The Confederation of the Lychango-Mountaintribes was bound to the empire only by the yearly tributes and the legions stationed in Gordum, Aradum, Nasdum and Abdum-Ra. The paying of tributes took place in Abdum-Ra by a king chosen every year (more a kind of chieftain for negotiations with Eald) to the respective Army Commandeer of the North. Matters pertaining the whole confederation the Lychango-tribes decided in a conclave of the different chieftains. Only with Crystos I. (661 - 665) did a kind of king in the technical sense appear.

With the reign of Lyndon I., the founder of the Lyndian Dynasty, a number of changes began. Thus did Lyndon I. make the emperor the Highest Judge in 410.

In 659 Rylamon II. of the Legadian Dynasty curtailed the rights of the Magistrate and took over the supervision of police-forces and financial affairs. The Friends of the Emperor more and more took on secret commissions by the emepror. Under Fyramon the Great the centralization of the realm increased further. In 670 the Imperial Court was moved tothe Imperial Area which had been founded in 318 and in 679 Fyramon even dissolved the Imperial Council. A kind of absolutistic state developed which managed without magnificent ceremonials.

In 686 Fyramon's son Reblaron even dissolved the Imperial Court so that power lay almost exclusively in the hands of the emepror. But through it the Empire was also severely weakened. The emperor had to take care of too many tasks so that some problems could be solved but inadequately. Furthermore the missing reciprocal control which had kept in balance the different centres of power lead to the circumstance that mistakes in one area could no longer be compensated for by measures in other areas. Mistakes tended to accumulate until a final solution was nearly impossible.

In the middle of the second Many-Emperors'-Rule the expansion of the Lchango-Mountaintribes happened. The weak emperors whose Army Commanders often waged war on their own could no longer organize an adequate defense of the empire. This resulted in the foundation of the Kchunic Kingdom.

Only after the fights between Lanus II. and Nublos Nardos in 714, when the seperation into a western and an eastern realm took place, two functioning systems of government could again develop. Through the introduction of the Seperate Governments of 720 a.GF. two principles of government were established which were based on the constitution of the empire. In the Western Realm the Imperial Council was again constituted and the emperor became Highest Judge and had the supervision of police-forces through the Friends of the Empire. The Imperial Councillors whose number was reduced from 65 to 35 remained administrators of the provinces.

In the Eastern Realm the five provinces were governed by a Provincial Council each which consisted of several members. Here also an Imperial Council developed which met under the chairmanship of the emperor. From the earlier constitution the Magistrate and the Imperial Court were adapted. While the Imperial Councillors took over the tasks of the Magistrate in the Western Realm, in the East the Magistrate hat the full authorities of the constitution of 235.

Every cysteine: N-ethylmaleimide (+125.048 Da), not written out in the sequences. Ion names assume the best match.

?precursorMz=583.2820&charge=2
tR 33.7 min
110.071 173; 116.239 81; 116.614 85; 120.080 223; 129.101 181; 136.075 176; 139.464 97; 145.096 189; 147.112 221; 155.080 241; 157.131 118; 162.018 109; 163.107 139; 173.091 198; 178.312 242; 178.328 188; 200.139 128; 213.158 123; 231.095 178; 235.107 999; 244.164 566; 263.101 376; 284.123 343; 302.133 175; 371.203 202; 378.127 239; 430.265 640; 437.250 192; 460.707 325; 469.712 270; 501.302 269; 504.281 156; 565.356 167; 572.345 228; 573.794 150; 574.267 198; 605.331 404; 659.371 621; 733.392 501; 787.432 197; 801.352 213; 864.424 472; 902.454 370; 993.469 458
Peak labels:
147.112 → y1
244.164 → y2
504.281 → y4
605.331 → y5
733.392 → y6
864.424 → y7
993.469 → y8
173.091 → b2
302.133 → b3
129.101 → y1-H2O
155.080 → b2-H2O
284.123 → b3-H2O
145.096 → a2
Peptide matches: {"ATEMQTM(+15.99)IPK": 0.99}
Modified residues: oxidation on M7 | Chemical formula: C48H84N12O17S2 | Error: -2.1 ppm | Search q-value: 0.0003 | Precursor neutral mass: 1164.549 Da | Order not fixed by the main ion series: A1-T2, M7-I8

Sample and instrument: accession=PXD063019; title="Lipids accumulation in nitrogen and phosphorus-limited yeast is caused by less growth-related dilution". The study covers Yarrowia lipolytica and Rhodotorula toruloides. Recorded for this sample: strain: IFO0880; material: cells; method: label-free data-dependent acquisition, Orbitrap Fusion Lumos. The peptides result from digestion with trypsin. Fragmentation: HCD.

In the end the Western Realm was built more stable. On one hand this was because the Eastern Realm had to receive the greater part of the Peoples Migration and on the other hand the emperors did not give up the bad habit of killing their predecessors. Maybe the reason was also that the governmental structures of the Western Realm were better proven resp. that this kind of government could look back on the longer tradition. Moreover the broken continuity of the capital of the realm -- and thus of the centre of government -- in the East due to the many territorial losses was made noticeable to the disadvantage of stability.

But at long last Eald as a whole had outlived itself since about the second half of the seventh century after the foundation of the kingdom and the ruin of the realm was but a question of time from this point onwards.

3.) The Ealdian Legion









Groups of Ten (Decanes)

Theoretically each province mustered two legions. But this ideal was never reached (at least in the times of the greatest expanse of the empire).


Army Commander Commander of five legions
Legionos Commander of the Legion
Legatus Second in command of a Legion; Commander of five Centuries
Centurio Commander of a Century
Semicenturio Commander of a Half-Century
Dekanos Commander of a Group of Ten


There were four Army Commanders in the Ealdian Empire. The remaining five legions were mustered by the cavalry. These had only a commander serving in administration who did not count as an acting officer. The legions of the cavalry were shared among the four Army Commanders according to demand. Later also the auxiliary troops of the conquered tribes were added which could be mustered according to demand. Only in the late phase of the empire they were shared among the four Army Commanders. In the period of the seperate realms the two parts developed their own structures.

4.) Cavalry:

Since the third century Nyral provided the (heavy) cavalry of the Ealdian Empire. After the conquest of the Twenty Provincial Relams of Gurum the Gurians had already mustered the light cavalry.

A cohort of the cavalry (five centuries) consisted of heavy and light cavalry.

All in all the cavalry oftheempire was structured as follows:










Legionos Commander of two Cohorts
Legatus Commander of one Cohort
Centurio Commander of a Century
Semicenturio Commander of a Half-Century
Dekanos Commander of a Group of Ten

Here the Legionos of the cavalry was at the beginning a pure administrative officer until he also assumed executive duties in the field since around the beginning of the Decadence.

Imperium Ealdum